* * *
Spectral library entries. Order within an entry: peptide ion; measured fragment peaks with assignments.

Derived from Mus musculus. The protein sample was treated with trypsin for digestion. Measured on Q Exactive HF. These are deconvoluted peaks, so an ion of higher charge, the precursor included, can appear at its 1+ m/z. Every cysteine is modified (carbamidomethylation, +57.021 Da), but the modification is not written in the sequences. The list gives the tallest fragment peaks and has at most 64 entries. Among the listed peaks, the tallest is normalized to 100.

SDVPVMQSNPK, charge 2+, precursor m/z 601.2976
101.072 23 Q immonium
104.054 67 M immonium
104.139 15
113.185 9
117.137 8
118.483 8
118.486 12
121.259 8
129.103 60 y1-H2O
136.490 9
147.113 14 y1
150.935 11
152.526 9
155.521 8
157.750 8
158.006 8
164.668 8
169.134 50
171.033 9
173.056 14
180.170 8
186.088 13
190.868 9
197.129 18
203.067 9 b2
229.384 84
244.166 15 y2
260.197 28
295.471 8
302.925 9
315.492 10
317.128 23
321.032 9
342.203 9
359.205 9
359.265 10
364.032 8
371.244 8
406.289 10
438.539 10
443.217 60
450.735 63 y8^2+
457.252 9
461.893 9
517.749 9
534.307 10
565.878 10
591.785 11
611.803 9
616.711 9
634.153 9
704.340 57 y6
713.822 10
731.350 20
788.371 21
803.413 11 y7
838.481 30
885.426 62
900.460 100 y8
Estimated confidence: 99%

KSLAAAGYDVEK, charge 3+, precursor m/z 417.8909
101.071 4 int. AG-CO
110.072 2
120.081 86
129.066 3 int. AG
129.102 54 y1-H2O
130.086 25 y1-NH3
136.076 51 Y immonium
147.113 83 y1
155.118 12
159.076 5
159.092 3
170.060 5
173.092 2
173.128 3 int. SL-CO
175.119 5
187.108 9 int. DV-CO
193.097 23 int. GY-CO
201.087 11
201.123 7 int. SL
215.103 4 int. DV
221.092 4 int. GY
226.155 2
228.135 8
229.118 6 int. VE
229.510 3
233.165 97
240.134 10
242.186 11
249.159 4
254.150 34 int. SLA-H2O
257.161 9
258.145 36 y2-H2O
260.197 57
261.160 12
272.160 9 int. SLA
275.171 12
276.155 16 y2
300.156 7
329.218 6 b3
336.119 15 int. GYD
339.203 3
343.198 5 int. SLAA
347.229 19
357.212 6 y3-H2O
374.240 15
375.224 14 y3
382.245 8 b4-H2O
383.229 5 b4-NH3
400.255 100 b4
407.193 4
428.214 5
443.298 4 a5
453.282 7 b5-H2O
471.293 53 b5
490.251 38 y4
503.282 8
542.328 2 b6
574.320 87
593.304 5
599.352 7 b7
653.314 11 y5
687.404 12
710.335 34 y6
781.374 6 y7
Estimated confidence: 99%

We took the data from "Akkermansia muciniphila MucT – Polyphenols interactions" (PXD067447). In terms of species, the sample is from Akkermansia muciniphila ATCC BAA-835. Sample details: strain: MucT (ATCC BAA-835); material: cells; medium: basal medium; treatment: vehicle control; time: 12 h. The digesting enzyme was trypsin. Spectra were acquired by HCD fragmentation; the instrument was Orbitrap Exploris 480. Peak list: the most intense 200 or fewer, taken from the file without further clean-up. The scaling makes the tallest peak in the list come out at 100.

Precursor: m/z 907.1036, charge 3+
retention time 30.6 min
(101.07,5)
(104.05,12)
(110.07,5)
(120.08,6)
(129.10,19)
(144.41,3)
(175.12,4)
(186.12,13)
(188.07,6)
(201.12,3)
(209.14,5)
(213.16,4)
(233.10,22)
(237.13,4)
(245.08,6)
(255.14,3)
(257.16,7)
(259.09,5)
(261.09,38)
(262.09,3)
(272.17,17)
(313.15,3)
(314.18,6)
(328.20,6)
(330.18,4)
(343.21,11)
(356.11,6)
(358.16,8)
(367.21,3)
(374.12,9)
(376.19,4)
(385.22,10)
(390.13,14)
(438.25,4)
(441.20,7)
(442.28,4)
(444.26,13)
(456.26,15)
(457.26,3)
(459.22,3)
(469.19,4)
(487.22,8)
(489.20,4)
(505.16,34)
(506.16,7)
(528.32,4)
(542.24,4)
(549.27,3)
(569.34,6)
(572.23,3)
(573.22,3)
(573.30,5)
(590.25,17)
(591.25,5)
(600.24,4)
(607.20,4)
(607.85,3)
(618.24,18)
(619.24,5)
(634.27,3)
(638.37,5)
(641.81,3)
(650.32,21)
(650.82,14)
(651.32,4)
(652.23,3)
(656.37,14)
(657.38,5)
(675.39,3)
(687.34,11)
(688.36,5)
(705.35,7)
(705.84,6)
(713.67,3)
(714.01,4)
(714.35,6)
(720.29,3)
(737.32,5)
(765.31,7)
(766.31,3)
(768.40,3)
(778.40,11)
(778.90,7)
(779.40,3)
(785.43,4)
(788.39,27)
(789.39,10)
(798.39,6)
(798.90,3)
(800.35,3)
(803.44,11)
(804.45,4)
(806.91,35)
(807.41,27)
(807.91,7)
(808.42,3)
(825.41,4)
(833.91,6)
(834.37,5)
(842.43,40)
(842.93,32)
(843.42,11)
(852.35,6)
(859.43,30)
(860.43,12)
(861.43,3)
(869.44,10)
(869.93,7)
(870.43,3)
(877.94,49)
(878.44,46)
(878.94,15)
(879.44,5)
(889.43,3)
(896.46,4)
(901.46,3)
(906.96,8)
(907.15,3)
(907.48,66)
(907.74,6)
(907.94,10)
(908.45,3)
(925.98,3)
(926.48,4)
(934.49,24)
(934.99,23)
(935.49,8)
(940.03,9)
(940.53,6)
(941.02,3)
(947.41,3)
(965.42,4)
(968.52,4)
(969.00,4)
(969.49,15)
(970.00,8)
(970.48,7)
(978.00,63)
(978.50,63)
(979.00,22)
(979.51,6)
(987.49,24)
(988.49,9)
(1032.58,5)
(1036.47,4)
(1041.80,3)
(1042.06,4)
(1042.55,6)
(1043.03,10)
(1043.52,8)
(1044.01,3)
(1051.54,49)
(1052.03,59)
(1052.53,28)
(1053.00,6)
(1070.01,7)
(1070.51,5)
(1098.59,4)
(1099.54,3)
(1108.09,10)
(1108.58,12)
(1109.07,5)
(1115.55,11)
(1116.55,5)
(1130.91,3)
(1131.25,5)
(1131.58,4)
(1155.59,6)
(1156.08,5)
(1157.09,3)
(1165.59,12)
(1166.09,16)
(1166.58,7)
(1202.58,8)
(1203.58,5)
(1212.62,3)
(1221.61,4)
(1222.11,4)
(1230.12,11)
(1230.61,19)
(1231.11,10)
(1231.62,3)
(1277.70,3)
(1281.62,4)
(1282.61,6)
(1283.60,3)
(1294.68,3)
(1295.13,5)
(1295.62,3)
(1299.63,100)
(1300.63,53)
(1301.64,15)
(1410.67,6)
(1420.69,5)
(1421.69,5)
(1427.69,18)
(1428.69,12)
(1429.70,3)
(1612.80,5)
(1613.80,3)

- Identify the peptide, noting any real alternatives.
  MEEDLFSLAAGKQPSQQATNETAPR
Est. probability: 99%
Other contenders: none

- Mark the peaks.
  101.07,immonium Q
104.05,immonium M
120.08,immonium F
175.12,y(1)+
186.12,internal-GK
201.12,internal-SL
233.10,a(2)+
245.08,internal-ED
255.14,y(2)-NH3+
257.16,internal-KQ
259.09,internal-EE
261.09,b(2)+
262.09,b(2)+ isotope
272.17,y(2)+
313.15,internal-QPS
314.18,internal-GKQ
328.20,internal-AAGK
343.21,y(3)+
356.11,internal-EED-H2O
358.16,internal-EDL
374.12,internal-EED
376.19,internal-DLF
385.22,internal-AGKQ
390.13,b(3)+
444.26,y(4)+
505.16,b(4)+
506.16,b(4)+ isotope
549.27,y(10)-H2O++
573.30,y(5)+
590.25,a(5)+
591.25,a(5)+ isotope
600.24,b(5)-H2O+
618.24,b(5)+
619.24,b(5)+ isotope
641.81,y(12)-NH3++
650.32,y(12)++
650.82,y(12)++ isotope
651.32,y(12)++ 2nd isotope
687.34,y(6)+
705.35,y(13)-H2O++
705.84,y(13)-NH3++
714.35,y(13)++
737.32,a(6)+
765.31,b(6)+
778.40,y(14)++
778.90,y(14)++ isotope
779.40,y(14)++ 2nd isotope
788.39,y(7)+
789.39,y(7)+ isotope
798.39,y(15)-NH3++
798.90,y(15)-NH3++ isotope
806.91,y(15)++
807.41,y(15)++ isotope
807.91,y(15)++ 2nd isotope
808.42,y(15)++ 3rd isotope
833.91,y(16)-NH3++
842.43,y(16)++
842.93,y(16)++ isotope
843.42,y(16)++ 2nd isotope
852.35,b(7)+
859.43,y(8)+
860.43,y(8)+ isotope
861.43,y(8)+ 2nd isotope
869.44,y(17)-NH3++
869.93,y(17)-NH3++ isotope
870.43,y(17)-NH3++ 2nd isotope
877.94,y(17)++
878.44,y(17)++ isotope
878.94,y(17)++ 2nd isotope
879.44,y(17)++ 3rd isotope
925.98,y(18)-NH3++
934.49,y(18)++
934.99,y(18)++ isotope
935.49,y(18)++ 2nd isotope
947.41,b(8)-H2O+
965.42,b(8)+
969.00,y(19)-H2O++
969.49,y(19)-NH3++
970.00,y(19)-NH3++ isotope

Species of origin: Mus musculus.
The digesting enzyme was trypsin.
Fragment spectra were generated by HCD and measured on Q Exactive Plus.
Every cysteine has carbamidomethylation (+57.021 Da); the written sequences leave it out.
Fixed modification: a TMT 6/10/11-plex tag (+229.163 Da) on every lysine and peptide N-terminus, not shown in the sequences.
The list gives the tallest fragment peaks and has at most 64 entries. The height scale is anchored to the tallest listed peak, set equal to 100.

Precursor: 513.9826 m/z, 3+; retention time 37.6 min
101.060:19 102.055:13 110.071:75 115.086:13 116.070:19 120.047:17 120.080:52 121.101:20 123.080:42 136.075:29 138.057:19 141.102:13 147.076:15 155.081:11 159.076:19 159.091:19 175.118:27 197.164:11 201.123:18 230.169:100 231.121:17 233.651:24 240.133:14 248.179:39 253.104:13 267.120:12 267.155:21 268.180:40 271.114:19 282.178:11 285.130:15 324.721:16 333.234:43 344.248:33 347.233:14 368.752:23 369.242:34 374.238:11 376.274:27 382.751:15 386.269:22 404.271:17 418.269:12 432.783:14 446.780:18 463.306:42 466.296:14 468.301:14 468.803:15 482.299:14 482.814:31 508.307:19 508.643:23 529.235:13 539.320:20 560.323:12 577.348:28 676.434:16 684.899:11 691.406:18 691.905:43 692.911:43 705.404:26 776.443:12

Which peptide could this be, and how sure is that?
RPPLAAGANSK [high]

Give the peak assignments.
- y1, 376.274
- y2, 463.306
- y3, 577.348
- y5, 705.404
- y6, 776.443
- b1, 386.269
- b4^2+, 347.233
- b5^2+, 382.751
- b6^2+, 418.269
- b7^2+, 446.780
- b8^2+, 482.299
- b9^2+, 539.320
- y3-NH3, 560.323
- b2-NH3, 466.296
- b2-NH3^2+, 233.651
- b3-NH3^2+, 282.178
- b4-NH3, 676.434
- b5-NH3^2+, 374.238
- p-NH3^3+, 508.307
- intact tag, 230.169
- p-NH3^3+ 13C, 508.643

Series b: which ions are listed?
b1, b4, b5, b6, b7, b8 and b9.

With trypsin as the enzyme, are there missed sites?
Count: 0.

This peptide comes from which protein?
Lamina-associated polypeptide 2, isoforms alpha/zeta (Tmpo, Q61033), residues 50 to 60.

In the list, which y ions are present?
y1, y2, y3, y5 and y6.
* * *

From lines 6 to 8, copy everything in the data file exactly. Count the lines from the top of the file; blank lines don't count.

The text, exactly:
104.139 15
113.185 9
117.137 8